Lastly, is Tim Roth as Emil Blonsky/AKA the Abomination. Perfect. Creepy. Malicious. Roth, whose career has spawned a lot of Tarantino and Indie fare, doesn’t seem like someone that would do a Marvel film until now. I would picture him scoffing at the idea, as it were a step down or a sell out. But, that’s just the thing…it’s not. If anything, you’re selling up. All it takes is respect for the material and a creative team who puts the passion and storytelling first.
And it’s all there. My only complaint on the Abomination was that they took out his pointed ears, which was always his identifier. I don’t know the reason for this, but am curious as to why they would retain so much integrity while making that sacrifice.
Speaking of story…it’s light, it’s fun, it’s not gonna hurt your brain. It’s like reading a five issue story arc from the comics, leaving you ready to see where they take the characters next. I read Hulk in writer Peter David and artist Dale Keown’s hey day and let me tell ya…those were some great issues. I would love to see Marvel expand into that realm of the Hulk…but that’s insignificant here…
Director Louis Letierrer (Transporter, Unleashed) stages loud and boisterous action sequences, taking the audience into the Bim, Bam, Smash of the Hulk we want to see. While I wasn’t exactly thrilled by the choice to use him at first, I think he brought a different kind of passion to the project…namely the passion to make a good, entertaining, and fulfilling movie and he certainly succeeded.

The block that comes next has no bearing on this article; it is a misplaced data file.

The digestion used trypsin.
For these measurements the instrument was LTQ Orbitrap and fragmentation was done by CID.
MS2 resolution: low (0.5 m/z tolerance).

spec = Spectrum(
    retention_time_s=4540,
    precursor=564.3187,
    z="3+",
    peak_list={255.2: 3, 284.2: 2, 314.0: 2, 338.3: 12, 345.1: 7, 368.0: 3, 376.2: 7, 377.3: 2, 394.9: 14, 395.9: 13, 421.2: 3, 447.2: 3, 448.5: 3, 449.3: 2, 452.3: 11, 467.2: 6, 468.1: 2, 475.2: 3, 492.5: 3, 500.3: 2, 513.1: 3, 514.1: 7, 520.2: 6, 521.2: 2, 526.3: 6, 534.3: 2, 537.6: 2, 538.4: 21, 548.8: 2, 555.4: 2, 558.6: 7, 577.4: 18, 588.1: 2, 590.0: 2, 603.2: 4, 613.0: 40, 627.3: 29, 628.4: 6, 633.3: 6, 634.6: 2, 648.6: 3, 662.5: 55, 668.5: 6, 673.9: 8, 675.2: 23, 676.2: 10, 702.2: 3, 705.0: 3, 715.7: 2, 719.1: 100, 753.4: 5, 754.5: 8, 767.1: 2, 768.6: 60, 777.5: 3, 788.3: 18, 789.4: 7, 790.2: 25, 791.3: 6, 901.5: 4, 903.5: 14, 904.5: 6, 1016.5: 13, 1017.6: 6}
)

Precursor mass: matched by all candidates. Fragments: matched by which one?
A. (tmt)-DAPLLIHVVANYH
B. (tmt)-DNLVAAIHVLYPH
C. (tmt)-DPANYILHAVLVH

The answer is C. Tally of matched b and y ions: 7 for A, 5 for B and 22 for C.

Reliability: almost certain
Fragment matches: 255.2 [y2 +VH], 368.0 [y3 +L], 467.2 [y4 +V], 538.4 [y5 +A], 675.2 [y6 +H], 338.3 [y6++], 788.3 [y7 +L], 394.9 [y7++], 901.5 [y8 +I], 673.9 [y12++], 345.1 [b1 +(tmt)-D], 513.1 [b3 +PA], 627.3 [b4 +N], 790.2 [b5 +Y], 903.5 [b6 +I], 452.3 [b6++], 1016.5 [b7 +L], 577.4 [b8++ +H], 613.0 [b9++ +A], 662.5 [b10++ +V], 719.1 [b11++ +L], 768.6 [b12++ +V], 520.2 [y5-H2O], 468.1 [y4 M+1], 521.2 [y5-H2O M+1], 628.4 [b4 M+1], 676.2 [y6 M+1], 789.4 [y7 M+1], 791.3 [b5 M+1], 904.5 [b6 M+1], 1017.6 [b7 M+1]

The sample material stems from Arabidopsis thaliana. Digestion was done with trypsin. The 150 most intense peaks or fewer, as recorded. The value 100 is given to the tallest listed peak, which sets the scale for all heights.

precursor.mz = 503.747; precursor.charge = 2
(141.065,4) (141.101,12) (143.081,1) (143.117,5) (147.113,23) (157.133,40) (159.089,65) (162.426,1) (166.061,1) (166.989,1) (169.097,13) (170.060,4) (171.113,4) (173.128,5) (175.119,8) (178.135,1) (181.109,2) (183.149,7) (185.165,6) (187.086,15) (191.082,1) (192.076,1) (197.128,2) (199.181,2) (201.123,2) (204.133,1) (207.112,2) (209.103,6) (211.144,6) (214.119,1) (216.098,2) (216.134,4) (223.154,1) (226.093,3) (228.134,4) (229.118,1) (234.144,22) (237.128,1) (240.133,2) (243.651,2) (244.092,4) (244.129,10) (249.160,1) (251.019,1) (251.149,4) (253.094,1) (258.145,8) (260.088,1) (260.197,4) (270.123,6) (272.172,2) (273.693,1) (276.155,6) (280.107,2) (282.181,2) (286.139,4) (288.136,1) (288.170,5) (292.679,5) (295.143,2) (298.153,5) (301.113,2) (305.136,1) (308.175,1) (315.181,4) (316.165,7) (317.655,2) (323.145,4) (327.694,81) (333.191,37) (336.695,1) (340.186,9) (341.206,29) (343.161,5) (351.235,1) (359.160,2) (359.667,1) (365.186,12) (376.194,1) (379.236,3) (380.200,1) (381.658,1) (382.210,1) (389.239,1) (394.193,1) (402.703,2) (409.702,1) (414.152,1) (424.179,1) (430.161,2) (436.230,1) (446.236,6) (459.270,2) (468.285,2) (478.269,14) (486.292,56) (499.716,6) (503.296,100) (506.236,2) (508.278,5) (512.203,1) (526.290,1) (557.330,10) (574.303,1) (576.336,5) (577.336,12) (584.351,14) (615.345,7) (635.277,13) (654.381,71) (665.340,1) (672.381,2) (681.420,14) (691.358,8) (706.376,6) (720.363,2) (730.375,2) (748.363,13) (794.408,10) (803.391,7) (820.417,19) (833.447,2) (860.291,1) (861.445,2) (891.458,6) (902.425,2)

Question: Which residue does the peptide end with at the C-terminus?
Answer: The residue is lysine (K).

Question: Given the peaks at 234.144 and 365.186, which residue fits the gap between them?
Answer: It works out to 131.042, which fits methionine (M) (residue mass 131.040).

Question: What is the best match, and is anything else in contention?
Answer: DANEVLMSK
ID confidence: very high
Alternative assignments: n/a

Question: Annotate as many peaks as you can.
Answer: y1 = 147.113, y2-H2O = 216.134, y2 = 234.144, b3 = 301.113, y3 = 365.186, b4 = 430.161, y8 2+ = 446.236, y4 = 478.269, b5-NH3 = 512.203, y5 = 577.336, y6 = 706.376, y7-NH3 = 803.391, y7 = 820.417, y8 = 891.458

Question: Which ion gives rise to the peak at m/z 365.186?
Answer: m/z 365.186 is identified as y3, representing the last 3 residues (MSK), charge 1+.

Kudos to the design and effects group who brought the Hulk to life here. I was really struck by the effects when the Hulk sat with Betty in the rain, the lightning illuminating his green flesh with great detail. You could see the pigmentation, the texture of the skin. You could practically see the green blood pumping in his veins. Great work, all around. The trailers seemed to downplay the strengths of the CGI and I’m glad that they panned out better than expected.
The end brawl is fun and brutal and reminded me of a WWE fight on super crack/steroids. And that’s not a bad thing. It is pretty much what everyone wanted out of the first Hulk, to see that green bastard smash another like-sized monster in the jaw and knock him through a building (much like we wanted to see from another superhero in another comics universe…hint: he wears a red cape).
This is a great kick off for Marvel. The ball is sailing through the air and they need to get their momentum going before they get sacked. Marvel has an ambitious line up ahead of them and I want nothing more than for them to pull it off. Next up is Iron Man 2, then Captain America, then Thor, then culminates in the (some French expression for “real big shit”) Avengers, pooling all the characters together for a camping trip and barbecue with employee team building exercises.
Truly this is a landmark moment for comic book films and it is my hope that the use of creative integrity will become a mainstay for a successful film. What could be better than associating the success of a project not by how much you changed the original concept but by how much you kept it intact. Now, there’s an idea.